The Handmaid's Tale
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The Republic of Gilead offers Offred only one function: to breed. If she deviates, she will, like dissenters, be hanged at the wall or sent out to die slowly of radiation sickness. But even a repressive state cannot obliterate desire – neither Offred's nor that of the two men on which her future hangs.
Brilliantly conceived and executed, this powerful vision of the future gives full rein to Margaret Atwood's irony, wit and astute perception.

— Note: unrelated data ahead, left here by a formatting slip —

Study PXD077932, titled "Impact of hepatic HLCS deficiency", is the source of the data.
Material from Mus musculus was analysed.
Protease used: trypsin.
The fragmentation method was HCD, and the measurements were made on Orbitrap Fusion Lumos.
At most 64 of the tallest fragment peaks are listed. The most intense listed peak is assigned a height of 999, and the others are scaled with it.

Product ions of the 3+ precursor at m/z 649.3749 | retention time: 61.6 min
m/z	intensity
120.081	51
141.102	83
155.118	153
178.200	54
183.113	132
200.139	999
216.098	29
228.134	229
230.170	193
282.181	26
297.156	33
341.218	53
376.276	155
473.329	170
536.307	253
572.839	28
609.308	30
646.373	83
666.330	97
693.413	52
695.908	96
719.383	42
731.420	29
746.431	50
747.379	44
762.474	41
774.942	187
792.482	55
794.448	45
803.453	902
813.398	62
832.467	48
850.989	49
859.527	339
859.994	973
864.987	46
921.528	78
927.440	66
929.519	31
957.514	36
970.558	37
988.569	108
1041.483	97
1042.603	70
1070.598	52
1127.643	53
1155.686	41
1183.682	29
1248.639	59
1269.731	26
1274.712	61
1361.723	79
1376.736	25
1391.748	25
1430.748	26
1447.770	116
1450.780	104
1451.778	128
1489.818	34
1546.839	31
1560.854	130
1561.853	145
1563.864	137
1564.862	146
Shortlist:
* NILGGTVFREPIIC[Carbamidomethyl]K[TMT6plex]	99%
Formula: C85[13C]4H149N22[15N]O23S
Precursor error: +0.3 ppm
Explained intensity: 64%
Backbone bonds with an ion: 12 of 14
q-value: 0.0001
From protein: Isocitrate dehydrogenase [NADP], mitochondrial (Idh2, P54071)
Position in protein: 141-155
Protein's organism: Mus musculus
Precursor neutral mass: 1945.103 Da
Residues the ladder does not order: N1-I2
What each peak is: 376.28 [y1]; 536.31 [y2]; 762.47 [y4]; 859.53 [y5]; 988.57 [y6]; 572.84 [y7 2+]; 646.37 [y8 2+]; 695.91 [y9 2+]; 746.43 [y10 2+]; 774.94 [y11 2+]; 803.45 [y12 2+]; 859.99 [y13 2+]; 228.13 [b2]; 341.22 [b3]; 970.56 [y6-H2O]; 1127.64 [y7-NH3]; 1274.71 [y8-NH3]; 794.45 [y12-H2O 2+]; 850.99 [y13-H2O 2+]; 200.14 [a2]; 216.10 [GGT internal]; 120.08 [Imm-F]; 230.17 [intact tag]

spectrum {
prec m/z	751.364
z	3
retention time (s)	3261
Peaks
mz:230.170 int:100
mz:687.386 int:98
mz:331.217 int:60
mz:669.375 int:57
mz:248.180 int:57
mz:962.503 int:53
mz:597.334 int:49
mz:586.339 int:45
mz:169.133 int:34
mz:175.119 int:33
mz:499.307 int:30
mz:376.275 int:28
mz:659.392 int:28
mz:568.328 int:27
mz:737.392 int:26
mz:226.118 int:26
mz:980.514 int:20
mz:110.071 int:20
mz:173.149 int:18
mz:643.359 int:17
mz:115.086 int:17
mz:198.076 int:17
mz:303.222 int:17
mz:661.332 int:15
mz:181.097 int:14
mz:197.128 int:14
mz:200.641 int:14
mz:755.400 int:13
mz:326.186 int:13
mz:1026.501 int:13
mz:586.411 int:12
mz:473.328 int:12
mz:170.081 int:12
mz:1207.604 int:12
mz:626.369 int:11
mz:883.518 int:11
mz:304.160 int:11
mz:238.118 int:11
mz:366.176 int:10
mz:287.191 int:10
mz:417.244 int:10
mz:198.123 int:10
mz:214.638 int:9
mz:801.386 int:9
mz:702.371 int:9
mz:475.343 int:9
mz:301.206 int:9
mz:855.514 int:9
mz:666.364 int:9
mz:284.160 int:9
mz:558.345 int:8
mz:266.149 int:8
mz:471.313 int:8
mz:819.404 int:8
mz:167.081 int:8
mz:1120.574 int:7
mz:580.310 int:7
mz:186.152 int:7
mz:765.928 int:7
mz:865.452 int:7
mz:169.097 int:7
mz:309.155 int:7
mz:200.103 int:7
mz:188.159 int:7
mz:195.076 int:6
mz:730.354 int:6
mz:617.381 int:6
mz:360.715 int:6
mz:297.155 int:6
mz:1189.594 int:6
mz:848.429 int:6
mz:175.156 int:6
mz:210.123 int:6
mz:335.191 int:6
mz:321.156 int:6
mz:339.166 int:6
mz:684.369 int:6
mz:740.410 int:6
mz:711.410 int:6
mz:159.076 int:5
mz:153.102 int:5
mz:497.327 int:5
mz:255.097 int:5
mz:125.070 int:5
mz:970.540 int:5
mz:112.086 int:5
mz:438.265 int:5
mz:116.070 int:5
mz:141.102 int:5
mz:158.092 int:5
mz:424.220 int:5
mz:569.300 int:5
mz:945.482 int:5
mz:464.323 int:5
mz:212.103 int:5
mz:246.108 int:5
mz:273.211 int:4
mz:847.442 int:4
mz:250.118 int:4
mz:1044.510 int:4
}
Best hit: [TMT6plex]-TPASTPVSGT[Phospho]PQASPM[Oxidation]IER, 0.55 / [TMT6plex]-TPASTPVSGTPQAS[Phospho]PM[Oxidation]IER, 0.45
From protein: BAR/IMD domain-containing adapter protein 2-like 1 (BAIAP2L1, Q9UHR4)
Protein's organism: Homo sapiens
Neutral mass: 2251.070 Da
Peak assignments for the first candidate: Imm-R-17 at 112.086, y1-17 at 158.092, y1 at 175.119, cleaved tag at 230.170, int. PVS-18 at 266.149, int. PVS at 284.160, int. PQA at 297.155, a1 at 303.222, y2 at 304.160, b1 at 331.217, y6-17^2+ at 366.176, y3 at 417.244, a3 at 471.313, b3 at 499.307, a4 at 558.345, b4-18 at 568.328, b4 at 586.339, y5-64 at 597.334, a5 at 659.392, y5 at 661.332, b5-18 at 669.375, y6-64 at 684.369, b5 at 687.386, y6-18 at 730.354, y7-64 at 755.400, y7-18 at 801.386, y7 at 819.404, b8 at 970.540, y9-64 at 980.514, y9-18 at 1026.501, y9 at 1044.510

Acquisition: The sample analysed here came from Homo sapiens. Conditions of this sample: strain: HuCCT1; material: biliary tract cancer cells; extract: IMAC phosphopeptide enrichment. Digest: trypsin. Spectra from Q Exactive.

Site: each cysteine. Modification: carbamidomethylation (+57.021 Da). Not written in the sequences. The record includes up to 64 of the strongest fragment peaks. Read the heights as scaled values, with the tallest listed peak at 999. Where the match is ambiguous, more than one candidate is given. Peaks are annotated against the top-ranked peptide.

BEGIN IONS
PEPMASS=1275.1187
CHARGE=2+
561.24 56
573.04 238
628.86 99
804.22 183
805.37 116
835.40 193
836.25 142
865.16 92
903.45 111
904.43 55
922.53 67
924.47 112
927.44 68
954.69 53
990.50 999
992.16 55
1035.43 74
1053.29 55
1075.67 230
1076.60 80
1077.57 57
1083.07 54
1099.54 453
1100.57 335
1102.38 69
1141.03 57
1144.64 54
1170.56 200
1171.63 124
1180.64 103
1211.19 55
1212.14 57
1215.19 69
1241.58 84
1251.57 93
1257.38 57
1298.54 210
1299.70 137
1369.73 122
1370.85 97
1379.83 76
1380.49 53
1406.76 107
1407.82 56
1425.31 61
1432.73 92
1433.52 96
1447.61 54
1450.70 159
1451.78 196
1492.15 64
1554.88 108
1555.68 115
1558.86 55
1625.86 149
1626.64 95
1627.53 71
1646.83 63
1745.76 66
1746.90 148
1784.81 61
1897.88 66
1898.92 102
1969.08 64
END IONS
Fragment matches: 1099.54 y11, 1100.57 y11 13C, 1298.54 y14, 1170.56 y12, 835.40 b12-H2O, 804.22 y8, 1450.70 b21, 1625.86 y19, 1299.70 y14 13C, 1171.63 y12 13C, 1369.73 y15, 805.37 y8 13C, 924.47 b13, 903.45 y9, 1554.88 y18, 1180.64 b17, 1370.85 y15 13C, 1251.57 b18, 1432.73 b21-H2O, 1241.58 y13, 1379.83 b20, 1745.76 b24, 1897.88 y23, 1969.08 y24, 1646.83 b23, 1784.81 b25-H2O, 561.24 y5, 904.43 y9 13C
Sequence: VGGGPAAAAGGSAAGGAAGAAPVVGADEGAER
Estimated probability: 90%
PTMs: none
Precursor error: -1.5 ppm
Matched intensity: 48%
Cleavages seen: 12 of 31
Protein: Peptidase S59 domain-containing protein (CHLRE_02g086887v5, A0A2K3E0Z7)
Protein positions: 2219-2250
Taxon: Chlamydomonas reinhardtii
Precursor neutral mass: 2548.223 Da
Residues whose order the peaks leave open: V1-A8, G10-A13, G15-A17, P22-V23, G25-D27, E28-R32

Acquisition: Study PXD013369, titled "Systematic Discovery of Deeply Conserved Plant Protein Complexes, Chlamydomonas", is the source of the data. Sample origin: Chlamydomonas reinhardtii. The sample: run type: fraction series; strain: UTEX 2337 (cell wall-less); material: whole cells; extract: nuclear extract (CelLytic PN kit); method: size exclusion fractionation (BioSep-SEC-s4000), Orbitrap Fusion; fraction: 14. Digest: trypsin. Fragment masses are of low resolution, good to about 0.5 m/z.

"Don't expect to be gripped by a more potent or involving drama this year."
"I can't think of another television event that has hit quite such a nerve, and gone on resounding and resonating, worrying and creeping into your soul and into your dreams quite like 'The Handmaid's Tale' has... It's as relevant today as it was when Atwood wrote it, in Berlin, in 1985. And while all this continues to be real, we need 'The Handmaid's Tale' – to keep reminding, and resonating, and ringing. Dong, dong, dong."